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British Gov’t Greenlights Driverless Cars
Economy, Auto

British Gov’t Greenlights Driverless Cars

The British government will allow driverless cars to be tested on UK motorways, helping to make the technology available to consumers by the end of the decade.
The government also aims to remove regulatory barriers so that driverless cars can be used on British roads within the current parliamentary term, the UK Treasury said. Trials will be held on local roads this year, with test drives allowed on motorways and strategic roads for the first time in 2017.
“At a time of great uncertainty in the global economy, Britain must take bold decisions now to ensure it leads the world when it comes to new technologies and infrastructure,” Chancellor of the Exchequer George Osborne said in a statement on Saturday.
“Driverless cars could represent the most fundamental change to transport since the invention of the internal combustion engine.”
As automakers from Mercedes-Benz to BMW jostle to get driverless cars ready for the road, Osborne is hoping the announcement that will be made in his budget on Wednesday will help Britain tap into a global market forecast to be worth 900 billion pounds ($1.3 trillion) by 2025, Bloomberg’s London HQ reports.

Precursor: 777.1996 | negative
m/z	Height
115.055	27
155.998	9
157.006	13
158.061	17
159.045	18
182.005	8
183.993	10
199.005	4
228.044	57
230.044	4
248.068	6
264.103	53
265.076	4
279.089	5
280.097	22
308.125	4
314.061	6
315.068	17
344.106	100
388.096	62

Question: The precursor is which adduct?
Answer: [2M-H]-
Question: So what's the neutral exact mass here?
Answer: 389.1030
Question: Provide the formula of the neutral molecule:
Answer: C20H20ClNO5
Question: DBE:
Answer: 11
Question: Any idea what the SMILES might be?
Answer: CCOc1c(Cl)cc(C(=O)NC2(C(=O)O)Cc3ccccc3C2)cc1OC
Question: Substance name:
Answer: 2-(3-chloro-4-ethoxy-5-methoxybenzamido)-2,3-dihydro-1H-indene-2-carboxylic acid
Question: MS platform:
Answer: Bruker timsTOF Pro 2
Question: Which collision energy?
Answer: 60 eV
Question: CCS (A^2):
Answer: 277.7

While tests have already been carried out in the US and Germany, motorway trials are still in their infancy.
The UK trials, which will be designed to ensure the cars’ safety, will help attract investment and enable manufacturers to bring new technologies closer to the point at which they can be sold.
Germany announced earlier this year that it is planning a driverless-car pilot project on a portion of the A9 autobahn, the north-south artery that connects Munich and Berlin.
Automakers are already competing for the top spot in driverless innovation. While Google’s self-piloting cars continue to clock up miles on California roads, BMW said this month it’s working on the BMW Vision Next 100.
The car includes an interactive windshield that can warn of bicycles, pedestrians or other road obstacles even if they’re blocked from human view.
Mercedes earlier this year showed a self-driving luxury concept called the F015, complete with swivel seats to enable driver and passenger to face each other for a chat. And last year, Audi sent an unmanned RS7 down a track at racing speeds.
In the UK, Nissan said it will make its first mass-market driverless car in the northeast, at its Sunderland plant, while Jaguar Land Rover plans to test its autonomous and connected vehicle technology on West Midlands roads this year.
Highways England will run the UK motorway trials and be responsible for safety. It is expected that individual lanes will be closed for the trials, though roads will remain open.

 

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